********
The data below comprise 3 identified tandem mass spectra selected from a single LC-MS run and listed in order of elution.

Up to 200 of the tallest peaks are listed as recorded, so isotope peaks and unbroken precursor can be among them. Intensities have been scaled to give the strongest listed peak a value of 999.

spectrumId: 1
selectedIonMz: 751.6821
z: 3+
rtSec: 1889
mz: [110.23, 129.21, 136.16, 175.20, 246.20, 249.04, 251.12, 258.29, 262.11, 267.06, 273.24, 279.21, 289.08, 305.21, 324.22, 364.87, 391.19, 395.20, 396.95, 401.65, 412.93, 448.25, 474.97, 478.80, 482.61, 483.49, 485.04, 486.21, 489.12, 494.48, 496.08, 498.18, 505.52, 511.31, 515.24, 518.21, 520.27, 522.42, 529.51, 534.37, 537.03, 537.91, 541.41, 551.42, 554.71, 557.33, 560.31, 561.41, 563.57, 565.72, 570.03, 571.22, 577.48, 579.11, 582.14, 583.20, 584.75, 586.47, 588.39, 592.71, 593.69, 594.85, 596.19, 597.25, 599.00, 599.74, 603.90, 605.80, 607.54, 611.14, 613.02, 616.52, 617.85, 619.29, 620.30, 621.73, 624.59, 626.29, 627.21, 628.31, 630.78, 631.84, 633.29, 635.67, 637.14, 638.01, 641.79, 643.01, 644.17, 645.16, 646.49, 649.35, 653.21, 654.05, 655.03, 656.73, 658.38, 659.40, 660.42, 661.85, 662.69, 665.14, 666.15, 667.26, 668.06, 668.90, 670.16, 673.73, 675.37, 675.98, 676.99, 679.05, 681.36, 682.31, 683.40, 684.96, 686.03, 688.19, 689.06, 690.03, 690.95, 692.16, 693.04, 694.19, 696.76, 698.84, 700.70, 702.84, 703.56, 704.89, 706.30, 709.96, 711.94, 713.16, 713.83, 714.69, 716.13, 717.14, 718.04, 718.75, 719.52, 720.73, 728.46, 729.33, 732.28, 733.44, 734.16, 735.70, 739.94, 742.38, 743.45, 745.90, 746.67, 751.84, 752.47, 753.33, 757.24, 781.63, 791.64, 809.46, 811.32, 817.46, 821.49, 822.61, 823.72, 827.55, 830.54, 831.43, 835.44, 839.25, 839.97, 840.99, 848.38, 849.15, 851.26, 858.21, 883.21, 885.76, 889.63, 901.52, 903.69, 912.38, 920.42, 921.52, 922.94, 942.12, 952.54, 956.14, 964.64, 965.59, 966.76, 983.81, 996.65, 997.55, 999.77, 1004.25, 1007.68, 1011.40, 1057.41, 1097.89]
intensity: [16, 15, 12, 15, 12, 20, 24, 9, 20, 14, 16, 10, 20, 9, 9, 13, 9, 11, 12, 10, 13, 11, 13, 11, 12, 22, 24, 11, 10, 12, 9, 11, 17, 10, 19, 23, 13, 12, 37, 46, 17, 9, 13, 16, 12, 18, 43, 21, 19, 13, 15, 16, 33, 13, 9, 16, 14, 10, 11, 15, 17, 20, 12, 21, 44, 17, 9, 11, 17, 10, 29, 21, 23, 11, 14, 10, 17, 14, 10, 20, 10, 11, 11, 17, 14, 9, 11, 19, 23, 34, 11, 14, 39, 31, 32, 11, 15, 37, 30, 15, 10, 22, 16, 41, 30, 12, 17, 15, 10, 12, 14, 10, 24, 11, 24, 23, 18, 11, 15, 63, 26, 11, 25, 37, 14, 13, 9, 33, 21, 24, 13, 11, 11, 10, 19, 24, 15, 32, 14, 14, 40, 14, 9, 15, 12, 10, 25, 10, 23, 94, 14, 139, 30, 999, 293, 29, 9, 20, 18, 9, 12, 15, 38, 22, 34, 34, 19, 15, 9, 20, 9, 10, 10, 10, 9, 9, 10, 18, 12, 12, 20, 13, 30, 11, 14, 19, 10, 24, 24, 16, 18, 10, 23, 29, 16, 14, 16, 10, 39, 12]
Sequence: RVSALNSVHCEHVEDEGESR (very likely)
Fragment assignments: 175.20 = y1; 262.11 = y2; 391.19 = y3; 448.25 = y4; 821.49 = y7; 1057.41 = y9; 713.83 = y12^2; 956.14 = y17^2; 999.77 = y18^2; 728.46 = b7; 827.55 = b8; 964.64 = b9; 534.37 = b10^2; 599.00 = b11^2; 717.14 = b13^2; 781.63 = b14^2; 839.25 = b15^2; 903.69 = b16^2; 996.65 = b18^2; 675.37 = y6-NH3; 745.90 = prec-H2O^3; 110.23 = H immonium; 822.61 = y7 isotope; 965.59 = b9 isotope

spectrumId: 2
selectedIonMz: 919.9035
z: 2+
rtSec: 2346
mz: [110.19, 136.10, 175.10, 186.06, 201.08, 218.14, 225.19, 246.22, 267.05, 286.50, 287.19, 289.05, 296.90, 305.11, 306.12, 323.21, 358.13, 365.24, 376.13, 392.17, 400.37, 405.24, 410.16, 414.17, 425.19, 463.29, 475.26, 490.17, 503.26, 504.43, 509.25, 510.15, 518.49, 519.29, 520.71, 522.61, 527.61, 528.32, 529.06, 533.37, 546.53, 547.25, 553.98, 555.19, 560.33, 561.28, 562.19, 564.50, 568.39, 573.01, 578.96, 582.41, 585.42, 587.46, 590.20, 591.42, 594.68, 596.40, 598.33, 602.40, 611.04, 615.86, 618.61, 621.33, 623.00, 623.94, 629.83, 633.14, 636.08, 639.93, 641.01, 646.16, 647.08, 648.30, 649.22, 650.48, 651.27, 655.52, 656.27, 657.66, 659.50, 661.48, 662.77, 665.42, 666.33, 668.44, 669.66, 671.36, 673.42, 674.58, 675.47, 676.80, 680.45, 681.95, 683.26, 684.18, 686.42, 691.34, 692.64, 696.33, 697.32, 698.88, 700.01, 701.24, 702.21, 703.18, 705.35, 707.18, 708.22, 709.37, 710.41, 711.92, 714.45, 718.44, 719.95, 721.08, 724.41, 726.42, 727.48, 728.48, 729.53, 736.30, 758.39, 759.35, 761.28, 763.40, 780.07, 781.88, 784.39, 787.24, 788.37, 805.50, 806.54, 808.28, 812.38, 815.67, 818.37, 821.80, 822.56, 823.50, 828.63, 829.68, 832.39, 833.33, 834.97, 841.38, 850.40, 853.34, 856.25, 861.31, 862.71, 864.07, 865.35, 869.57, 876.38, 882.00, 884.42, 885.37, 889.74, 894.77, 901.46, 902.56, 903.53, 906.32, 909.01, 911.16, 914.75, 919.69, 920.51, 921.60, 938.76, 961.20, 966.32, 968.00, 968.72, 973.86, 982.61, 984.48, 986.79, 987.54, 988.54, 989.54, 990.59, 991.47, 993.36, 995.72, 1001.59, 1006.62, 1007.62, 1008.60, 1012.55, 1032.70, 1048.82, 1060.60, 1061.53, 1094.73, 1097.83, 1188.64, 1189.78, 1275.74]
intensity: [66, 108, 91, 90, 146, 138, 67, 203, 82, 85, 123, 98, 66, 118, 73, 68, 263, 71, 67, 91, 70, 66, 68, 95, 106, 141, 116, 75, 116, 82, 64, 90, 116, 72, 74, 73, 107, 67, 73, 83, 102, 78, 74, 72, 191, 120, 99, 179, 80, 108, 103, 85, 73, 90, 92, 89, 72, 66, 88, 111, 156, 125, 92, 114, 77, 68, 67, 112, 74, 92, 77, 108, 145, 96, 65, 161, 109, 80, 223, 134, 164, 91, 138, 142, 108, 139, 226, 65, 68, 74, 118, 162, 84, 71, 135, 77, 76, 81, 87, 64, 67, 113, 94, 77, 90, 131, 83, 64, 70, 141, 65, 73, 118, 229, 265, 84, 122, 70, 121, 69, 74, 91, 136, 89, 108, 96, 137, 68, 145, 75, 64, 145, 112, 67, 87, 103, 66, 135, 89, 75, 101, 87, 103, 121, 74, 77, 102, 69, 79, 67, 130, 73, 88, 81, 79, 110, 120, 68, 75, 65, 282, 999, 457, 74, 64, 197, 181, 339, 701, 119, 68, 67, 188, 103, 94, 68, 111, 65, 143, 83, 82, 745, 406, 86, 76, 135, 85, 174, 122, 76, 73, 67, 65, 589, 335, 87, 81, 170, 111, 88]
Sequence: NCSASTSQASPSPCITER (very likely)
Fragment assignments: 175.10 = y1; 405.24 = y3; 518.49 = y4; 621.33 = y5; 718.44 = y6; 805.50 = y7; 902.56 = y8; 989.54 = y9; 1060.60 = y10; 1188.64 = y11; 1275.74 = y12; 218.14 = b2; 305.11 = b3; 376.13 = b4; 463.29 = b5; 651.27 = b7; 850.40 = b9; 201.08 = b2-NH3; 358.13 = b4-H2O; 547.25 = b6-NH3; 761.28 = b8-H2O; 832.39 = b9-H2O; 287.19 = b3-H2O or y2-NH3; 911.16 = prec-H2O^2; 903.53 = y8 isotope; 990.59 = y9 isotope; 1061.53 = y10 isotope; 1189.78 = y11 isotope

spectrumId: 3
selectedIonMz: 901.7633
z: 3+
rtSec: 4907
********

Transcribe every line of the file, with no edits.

The data below comprise 3 identified tandem mass spectra selected from a single LC-MS run and listed in order of elution.

Up to 200 of the tallest peaks are listed as recorded, so isotope peaks and unbroken precursor can be among them. Intensities have been scaled to give the strongest listed peak a value of 999.

spectrumId: 1
selectedIonMz: 751.6821
z: 3+
rtSec: 1889
mz: [110.23, 129.21, 136.16, 175.20, 246.20, 249.04, 251.12, 258.29, 262.11, 267.06, 273.24, 279.21, 289.08, 305.21, 324.22, 364.87, 391.19, 395.20, 396.95, 401.65, 412.93, 448.25, 474.97, 478.80, 482.61, 483.49, 485.04, 486.21, 489.12, 494.48, 496.08, 498.18, 505.52, 511.31, 515.24, 518.21, 520.27, 522.42, 529.51, 534.37, 537.03, 537.91, 541.41, 551.42, 554.71, 557.33, 560.31, 561.41, 563.57, 565.72, 570.03, 571.22, 577.48, 579.11, 582.14, 583.20, 584.75, 586.47, 588.39, 592.71, 593.69, 594.85, 596.19, 597.25, 599.00, 599.74, 603.90, 605.80, 607.54, 611.14, 613.02, 616.52, 617.85, 619.29, 620.30, 621.73, 624.59, 626.29, 627.21, 628.31, 630.78, 631.84, 633.29, 635.67, 637.14, 638.01, 641.79, 643.01, 644.17, 645.16, 646.49, 649.35, 653.21, 654.05, 655.03, 656.73, 658.38, 659.40, 660.42, 661.85, 662.69, 665.14, 666.15, 667.26, 668.06, 668.90, 670.16, 673.73, 675.37, 675.98, 676.99, 679.05, 681.36, 682.31, 683.40, 684.96, 686.03, 688.19, 689.06, 690.03, 690.95, 692.16, 693.04, 694.19, 696.76, 698.84, 700.70, 702.84, 703.56, 704.89, 706.30, 709.96, 711.94, 713.16, 713.83, 714.69, 716.13, 717.14, 718.04, 718.75, 719.52, 720.73, 728.46, 729.33, 732.28, 733.44, 734.16, 735.70, 739.94, 742.38, 743.45, 745.90, 746.67, 751.84, 752.47, 753.33, 757.24, 781.63, 791.64, 809.46, 811.32, 817.46, 821.49, 822.61, 823.72, 827.55, 830.54, 831.43, 835.44, 839.25, 839.97, 840.99, 848.38, 849.15, 851.26, 858.21, 883.21, 885.76, 889.63, 901.52, 903.69, 912.38, 920.42, 921.52, 922.94, 942.12, 952.54, 956.14, 964.64, 965.59, 966.76, 983.81, 996.65, 997.55, 999.77, 1004.25, 1007.68, 1011.40, 1057.41, 1097.89]
intensity: [16, 15, 12, 15, 12, 20, 24, 9, 20, 14, 16, 10, 20, 9, 9, 13, 9, 11, 12, 10, 13, 11, 13, 11, 12, 22, 24, 11, 10, 12, 9, 11, 17, 10, 19, 23, 13, 12, 37, 46, 17, 9, 13, 16, 12, 18, 43, 21, 19, 13, 15, 16, 33, 13, 9, 16, 14, 10, 11, 15, 17, 20, 12, 21, 44, 17, 9, 11, 17, 10, 29, 21, 23, 11, 14, 10, 17, 14, 10, 20, 10, 11, 11, 17, 14, 9, 11, 19, 23, 34, 11, 14, 39, 31, 32, 11, 15, 37, 30, 15, 10, 22, 16, 41, 30, 12, 17, 15, 10, 12, 14, 10, 24, 11, 24, 23, 18, 11, 15, 63, 26, 11, 25, 37, 14, 13, 9, 33, 21, 24, 13, 11, 11, 10, 19, 24, 15, 32, 14, 14, 40, 14, 9, 15, 12, 10, 25, 10, 23, 94, 14, 139, 30, 999, 293, 29, 9, 20, 18, 9, 12, 15, 38, 22, 34, 34, 19, 15, 9, 20, 9, 10, 10, 10, 9, 9, 10, 18, 12, 12, 20, 13, 30, 11, 14, 19, 10, 24, 24, 16, 18, 10, 23, 29, 16, 14, 16, 10, 39, 12]
Sequence: RVSALNSVHCEHVEDEGESR (very likely)
Fragment assignments: 175.20 = y1; 262.11 = y2; 391.19 = y3; 448.25 = y4; 821.49 = y7; 1057.41 = y9; 713.83 = y12^2; 956.14 = y17^2; 999.77 = y18^2; 728.46 = b7; 827.55 = b8; 964.64 = b9; 534.37 = b10^2; 599.00 = b11^2; 717.14 = b13^2; 781.63 = b14^2; 839.25 = b15^2; 903.69 = b16^2; 996.65 = b18^2; 675.37 = y6-NH3; 745.90 = prec-H2O^3; 110.23 = H immonium; 822.61 = y7 isotope; 965.59 = b9 isotope

spectrumId: 2
selectedIonMz: 919.9035
z: 2+
rtSec: 2346
mz: [110.19, 136.10, 175.10, 186.06, 201.08, 218.14, 225.19, 246.22, 267.05, 286.50, 287.19, 289.05, 296.90, 305.11, 306.12, 323.21, 358.13, 365.24, 376.13, 392.17, 400.37, 405.24, 410.16, 414.17, 425.19, 463.29, 475.26, 490.17, 503.26, 504.43, 509.25, 510.15, 518.49, 519.29, 520.71, 522.61, 527.61, 528.32, 529.06, 533.37, 546.53, 547.25, 553.98, 555.19, 560.33, 561.28, 562.19, 564.50, 568.39, 573.01, 578.96, 582.41, 585.42, 587.46, 590.20, 591.42, 594.68, 596.40, 598.33, 602.40, 611.04, 615.86, 618.61, 621.33, 623.00, 623.94, 629.83, 633.14, 636.08, 639.93, 641.01, 646.16, 647.08, 648.30, 649.22, 650.48, 651.27, 655.52, 656.27, 657.66, 659.50, 661.48, 662.77, 665.42, 666.33, 668.44, 669.66, 671.36, 673.42, 674.58, 675.47, 676.80, 680.45, 681.95, 683.26, 684.18, 686.42, 691.34, 692.64, 696.33, 697.32, 698.88, 700.01, 701.24, 702.21, 703.18, 705.35, 707.18, 708.22, 709.37, 710.41, 711.92, 714.45, 718.44, 719.95, 721.08, 724.41, 726.42, 727.48, 728.48, 729.53, 736.30, 758.39, 759.35, 761.28, 763.40, 780.07, 781.88, 784.39, 787.24, 788.37, 805.50, 806.54, 808.28, 812.38, 815.67, 818.37, 821.80, 822.56, 823.50, 828.63, 829.68, 832.39, 833.33, 834.97, 841.38, 850.40, 853.34, 856.25, 861.31, 862.71, 864.07, 865.35, 869.57, 876.38, 882.00, 884.42, 885.37, 889.74, 894.77, 901.46, 902.56, 903.53, 906.32, 909.01, 911.16, 914.75, 919.69, 920.51, 921.60, 938.76, 961.20, 966.32, 968.00, 968.72, 973.86, 982.61, 984.48, 986.79, 987.54, 988.54, 989.54, 990.59, 991.47, 993.36, 995.72, 1001.59, 1006.62, 1007.62, 1008.60, 1012.55, 1032.70, 1048.82, 1060.60, 1061.53, 1094.73, 1097.83, 1188.64, 1189.78, 1275.74]
intensity: [66, 108, 91, 90, 146, 138, 67, 203, 82, 85, 123, 98, 66, 118, 73, 68, 263, 71, 67, 91, 70, 66, 68, 95, 106, 141, 116, 75, 116, 82, 64, 90, 116, 72, 74, 73, 107, 67, 73, 83, 102, 78, 74, 72, 191, 120, 99, 179, 80, 108, 103, 85, 73, 90, 92, 89, 72, 66, 88, 111, 156, 125, 92, 114, 77, 68, 67, 112, 74, 92, 77, 108, 145, 96, 65, 161, 109, 80, 223, 134, 164, 91, 138, 142, 108, 139, 226, 65, 68, 74, 118, 162, 84, 71, 135, 77, 76, 81, 87, 64, 67, 113, 94, 77, 90, 131, 83, 64, 70, 141, 65, 73, 118, 229, 265, 84, 122, 70, 121, 69, 74, 91, 136, 89, 108, 96, 137, 68, 145, 75, 64, 145, 112, 67, 87, 103, 66, 135, 89, 75, 101, 87, 103, 121, 74, 77, 102, 69, 79, 67, 130, 73, 88, 81, 79, 110, 120, 68, 75, 65, 282, 999, 457, 74, 64, 197, 181, 339, 701, 119, 68, 67, 188, 103, 94, 68, 111, 65, 143, 83, 82, 745, 406, 86, 76, 135, 85, 174, 122, 76, 73, 67, 65, 589, 335, 87, 81, 170, 111, 88]
Sequence: NCSASTSQASPSPCITER (very likely)
Fragment assignments: 175.10 = y1; 405.24 = y3; 518.49 = y4; 621.33 = y5; 718.44 = y6; 805.50 = y7; 902.56 = y8; 989.54 = y9; 1060.60 = y10; 1188.64 = y11; 1275.74 = y12; 218.14 = b2; 305.11 = b3; 376.13 = b4; 463.29 = b5; 651.27 = b7; 850.40 = b9; 201.08 = b2-NH3; 358.13 = b4-H2O; 547.25 = b6-NH3; 761.28 = b8-H2O; 832.39 = b9-H2O; 287.19 = b3-H2O or y2-NH3; 911.16 = prec-H2O^2; 903.53 = y8 isotope; 990.59 = y9 isotope; 1061.53 = y10 isotope; 1189.78 = y11 isotope

spectrumId: 3
selectedIonMz: 901.7633
z: 3+
rtSec: 4907